If there’s one thing I’m grateful to 2020 for, it’s that the level of political awareness increased dramatically. On both sides of the aisle, voter registration and the number of voters in our elections have increased. It’s a political enthusiast’s biggest dream: to see people actively engaging in our Republic’s systems.
And these statistics don’t just apply to middle-aged Americans. The youth vote is increasing. Social media activism has also been popular among Gen Z, demonstrating a clear political awakening amongst America’s younger population. As a member of Gen Z myself, I’m elated by the increase of political awareness in my generation. It’s comforting to know we feel a sense of responsibility to engage in politics and, you know, save the world.
It’s not all rosy, though. As with most things, stan culture has permeated the world of Gen-Z politics, creating an interesting dynamic. Over the past month, I’ve navigated politically-oriented TikToks, Instagram comments, tweets, and the like to learn more about Gen Z’s mentality toward politicians. During this time, I’ve seen a pattern: Gen Z loves to blindly stan Progressive Democrats without recognizing they aren’t perfect people.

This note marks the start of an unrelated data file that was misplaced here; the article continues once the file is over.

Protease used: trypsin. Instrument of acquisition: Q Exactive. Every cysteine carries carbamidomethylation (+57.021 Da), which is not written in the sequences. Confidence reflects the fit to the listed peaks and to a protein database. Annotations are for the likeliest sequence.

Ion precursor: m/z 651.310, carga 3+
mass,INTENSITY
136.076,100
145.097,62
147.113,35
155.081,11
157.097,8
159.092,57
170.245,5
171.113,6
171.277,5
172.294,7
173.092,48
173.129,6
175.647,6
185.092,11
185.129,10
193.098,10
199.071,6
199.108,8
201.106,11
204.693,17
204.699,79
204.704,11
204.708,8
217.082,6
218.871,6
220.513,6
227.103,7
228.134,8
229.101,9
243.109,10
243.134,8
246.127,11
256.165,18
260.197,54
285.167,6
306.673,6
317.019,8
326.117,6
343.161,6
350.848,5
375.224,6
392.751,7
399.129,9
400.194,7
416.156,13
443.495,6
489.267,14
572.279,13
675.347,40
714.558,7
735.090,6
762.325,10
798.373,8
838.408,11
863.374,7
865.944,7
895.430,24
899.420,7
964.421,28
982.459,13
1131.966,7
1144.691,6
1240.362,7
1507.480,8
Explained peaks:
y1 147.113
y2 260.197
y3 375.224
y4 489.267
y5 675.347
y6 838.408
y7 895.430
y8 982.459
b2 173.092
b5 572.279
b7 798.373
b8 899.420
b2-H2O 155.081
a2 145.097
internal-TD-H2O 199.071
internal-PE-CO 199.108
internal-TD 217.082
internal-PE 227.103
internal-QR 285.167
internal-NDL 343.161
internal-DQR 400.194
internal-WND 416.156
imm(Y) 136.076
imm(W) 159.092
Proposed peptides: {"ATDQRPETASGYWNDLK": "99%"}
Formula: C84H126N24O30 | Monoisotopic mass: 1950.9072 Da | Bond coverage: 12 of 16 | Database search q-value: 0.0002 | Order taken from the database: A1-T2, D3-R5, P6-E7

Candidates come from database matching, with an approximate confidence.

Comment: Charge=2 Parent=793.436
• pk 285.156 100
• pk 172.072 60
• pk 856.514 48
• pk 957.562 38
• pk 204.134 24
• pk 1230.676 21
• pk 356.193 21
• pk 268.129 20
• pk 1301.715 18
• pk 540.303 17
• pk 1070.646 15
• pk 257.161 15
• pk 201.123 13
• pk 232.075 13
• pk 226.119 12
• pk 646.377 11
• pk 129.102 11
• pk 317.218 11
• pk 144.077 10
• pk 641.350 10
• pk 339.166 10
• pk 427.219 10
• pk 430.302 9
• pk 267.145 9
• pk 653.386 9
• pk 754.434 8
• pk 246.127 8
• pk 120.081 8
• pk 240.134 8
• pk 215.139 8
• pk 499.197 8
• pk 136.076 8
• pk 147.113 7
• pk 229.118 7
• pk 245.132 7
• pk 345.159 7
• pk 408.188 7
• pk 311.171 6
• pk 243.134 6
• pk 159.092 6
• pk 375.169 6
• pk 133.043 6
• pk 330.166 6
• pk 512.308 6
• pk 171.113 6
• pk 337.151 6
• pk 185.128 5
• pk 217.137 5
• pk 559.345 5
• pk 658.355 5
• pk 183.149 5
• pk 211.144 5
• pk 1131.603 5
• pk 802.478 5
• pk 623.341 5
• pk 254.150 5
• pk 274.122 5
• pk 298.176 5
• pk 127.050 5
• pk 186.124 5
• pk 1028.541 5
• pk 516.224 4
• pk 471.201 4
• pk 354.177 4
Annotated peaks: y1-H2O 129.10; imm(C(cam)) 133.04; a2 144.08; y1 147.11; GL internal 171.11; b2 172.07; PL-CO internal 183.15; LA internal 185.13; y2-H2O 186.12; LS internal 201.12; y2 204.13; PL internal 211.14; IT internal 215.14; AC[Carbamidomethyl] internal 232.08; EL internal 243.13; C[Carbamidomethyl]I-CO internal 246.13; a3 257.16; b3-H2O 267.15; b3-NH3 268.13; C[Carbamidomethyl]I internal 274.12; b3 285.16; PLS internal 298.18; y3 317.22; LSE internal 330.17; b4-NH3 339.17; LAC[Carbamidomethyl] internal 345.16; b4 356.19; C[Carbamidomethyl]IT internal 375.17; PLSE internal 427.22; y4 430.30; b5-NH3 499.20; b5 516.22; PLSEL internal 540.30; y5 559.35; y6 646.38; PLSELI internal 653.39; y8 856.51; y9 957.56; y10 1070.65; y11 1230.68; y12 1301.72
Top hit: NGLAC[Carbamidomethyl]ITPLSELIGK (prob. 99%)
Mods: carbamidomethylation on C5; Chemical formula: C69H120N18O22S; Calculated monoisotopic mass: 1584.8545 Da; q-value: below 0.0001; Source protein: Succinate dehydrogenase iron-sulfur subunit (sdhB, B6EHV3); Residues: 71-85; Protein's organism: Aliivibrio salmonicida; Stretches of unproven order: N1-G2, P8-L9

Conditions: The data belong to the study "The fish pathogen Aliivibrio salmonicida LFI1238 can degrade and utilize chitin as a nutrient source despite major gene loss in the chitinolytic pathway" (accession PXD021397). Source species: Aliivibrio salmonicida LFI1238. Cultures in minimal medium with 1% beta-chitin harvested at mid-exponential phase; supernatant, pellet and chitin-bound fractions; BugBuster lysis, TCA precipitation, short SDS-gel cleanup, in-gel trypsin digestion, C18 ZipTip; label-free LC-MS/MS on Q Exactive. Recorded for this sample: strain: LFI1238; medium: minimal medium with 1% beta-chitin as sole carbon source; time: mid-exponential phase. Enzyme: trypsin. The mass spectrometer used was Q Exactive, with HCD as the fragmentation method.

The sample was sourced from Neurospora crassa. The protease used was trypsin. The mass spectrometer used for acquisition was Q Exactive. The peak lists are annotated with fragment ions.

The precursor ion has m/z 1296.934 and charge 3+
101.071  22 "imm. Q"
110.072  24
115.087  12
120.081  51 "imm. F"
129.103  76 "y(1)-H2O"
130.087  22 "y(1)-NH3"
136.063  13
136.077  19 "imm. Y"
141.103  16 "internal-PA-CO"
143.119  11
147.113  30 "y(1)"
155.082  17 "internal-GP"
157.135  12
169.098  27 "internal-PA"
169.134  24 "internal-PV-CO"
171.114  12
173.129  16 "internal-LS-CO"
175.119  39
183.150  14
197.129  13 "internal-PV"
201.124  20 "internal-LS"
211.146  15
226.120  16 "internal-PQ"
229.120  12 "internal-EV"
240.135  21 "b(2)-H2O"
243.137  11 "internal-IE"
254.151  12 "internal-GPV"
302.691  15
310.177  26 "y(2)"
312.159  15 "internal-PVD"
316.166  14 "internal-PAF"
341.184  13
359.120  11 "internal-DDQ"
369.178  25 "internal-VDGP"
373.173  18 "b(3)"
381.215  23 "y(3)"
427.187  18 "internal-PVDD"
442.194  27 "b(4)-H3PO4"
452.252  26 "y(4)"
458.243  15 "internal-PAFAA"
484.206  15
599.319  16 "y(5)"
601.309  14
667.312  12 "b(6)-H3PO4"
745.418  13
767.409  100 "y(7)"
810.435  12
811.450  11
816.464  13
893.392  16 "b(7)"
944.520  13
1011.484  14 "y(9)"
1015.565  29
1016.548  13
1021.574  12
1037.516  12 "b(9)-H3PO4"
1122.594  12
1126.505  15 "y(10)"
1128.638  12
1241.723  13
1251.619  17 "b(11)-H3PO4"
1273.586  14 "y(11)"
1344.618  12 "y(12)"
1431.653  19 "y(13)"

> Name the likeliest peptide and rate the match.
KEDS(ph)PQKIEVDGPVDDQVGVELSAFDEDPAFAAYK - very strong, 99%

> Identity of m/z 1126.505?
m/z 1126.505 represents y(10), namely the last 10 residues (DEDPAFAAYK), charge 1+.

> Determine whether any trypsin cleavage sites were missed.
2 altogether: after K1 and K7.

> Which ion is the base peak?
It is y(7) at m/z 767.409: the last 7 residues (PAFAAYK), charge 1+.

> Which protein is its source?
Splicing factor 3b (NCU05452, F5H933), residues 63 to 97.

The root of the problem lies in stan culture itself: it’s not healthy to commit so completely to any one person or group. As stan culture, specifically Stan Twitter, has become popularized in the mainstream, so have its flaws. Stans have a hard time calling out their faves for problematic behavior. Apply this rationale to American politics, and you’ve got yourself a massive problem.
In a lot of ways, I think applying stan culture to progressive politics makes the subject more approachable. American politics is only as entertaining as it is because we make a spectacle of politicians over their policies, and stan culture amplifies this behavior. Following our favorite politicians on social media helps us better understand their personalities, bridging the distance between Capitol Hill and home. Gen Z has an in to the world of progressivism through the personas of Bernie Sanders, AOC, and The Squad. The Squad has been particularly accessible to younger generations, as it characterizes six congresspeople—Reps. Alexandria Ocasio-Cortez, Ilhan Omar, Ayanna Pressley, Rashida Tlaib, Jamaal Bowman, and Cori Bush—for being the most Progressive and kick-ass individuals in Congress, despite their downfalls in belief and policy. Accordingly, mainstream media has framed them as the superheroes of modern Democratic politics. As a country, we can be entertained by the people playing politics for us in D.C.—and Gen Z takes this sentiment to the extreme.